It's amazing that over one in three of those goalies are from Sweden, considering the still relatively small fraction of the overall goalie population represented by Tre Kronor.  Yet the overall performance stats show that while lots of tall Swedish guys have been given extended NHL looks, they haven't been able to keep up with their counterparts from the rest of the world even when leveling the playing field based on size:

Canadian goalies, 6'4" or taller, combined:  29,213 SA, .910
Swedish goalies, 6'4" or taller, combined:  14,377 SA, .906
Other nationality, 6'4" or taller, combined:  25,180 SA, .916

There seems to be little doubt that Sweden is aggressively selecting for height, which raises the entirely reasonable question of whether they might be filtering out a few Enroths at the expense of a bunch of Lindbacks, thus reducing the overall effectiveness of the entire group.  I also wonder whether NHL scouts in Europe are looking at young Swedish behemoths and optimistically projecting the next Pekka Rinne or Kari Lehtonen when they might really be looking at the next Jeff Deslauriers or Alex Auld.

One bright spot for Swedish goaltending is the play of their goalies in the AHL this season, where Markstrom (.932), Forsberg (.927) and Hellberg (.915) have all posted solid statistics, although 2012 31st overall pick Dansk struggled (.880), albeit in his first taste of pro hockey.  It remains to be seen how those goalies will translate their games to the NHL level.  Markstrom hasn't done it yet at age 25, and Hellberg is about to turn 24, which means that both should be on the cusp of gaining NHL jobs.  Forsberg (22) and Dansk (21) have a bit more time in front of them to polish their games at the professional level.

If I wanted to come up with some kind of excuse for Swedish netminders, I could point out that the real revamping of their goaltender development system took place around 2002 (if you want to learn more about Sweden's training methods, here's a very good InGoal magazine interview of  development guru Thomas Magnusson).  That means that the guys who would have fully benefited from the new and improved coaching at all levels would be in their early twenties today.  It's possible that we just haven't yet seen the best of what Sweden has to offer.  However, even if I was going to grant them that, I would also think it would then be reasonable to expect Sweden's goalie prospects to really start breaking out the near future to make up for the overall underperformance to date.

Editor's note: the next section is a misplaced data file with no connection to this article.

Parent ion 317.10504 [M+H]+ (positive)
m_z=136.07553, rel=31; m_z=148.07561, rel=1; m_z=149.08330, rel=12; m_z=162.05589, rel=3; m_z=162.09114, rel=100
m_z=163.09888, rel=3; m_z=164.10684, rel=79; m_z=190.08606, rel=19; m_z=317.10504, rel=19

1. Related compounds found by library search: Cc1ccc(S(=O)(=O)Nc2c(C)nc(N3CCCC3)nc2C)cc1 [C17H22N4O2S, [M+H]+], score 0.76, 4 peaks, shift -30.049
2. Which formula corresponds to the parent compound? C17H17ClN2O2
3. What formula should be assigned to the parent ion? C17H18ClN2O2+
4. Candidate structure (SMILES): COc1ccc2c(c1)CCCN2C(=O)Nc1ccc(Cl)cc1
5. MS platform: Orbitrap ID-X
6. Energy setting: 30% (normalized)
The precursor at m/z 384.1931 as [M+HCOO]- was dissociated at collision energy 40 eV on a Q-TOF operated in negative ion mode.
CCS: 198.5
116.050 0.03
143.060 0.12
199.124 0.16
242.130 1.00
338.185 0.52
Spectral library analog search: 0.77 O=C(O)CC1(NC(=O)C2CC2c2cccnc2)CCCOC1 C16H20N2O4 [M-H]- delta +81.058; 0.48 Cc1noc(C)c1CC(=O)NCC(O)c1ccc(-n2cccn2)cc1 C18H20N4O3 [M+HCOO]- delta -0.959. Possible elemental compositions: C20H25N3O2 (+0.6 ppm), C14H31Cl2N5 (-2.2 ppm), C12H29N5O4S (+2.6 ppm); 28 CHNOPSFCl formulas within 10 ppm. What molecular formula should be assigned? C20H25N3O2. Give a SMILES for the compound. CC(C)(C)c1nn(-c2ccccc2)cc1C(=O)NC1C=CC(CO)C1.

I'm not at all saying that teams should shy away from Swedish goalies, or that we should expect a guy like Magnus Hellberg to be a bust simply because of the country on his passport.  I still think it's very possible that some of the current prospects pan out, and I'm far from willing to write off some of the guys who have seen the careers go off the rails a bit lately (Markstrom and Lehner, especially).  What Magnusson and those working with him have done with goalie coaching remains very impressive, and it's not surprising at all that other countries still see Sweden as a model of how to set up a proper system of development.

However, the evidence suggests there still might be room for improvement.  I think Sweden very probably has more than a bit of a size fetish in their goaltending development model, and that NHL teams might be overrating the quality of the Swedish Elite League in projecting how goaltenders there are likely to perform in North America.  If I was a team searching for overlooked, diamond-in-the-rough goalies, I'd be much more likely to send scouts to U.S. college hockey rinks or places like Switzerland or Denmark than to travel the well-worn paths to Gävle or Örnsköldsvik.  In other words, the next time you hear about the next big (both literally and figuratively) thing in Swedish goaltending, it would be prudent to wait until you see how he does against the highest levels of competition over here before wagering too heavily on him becoming a future NHL star.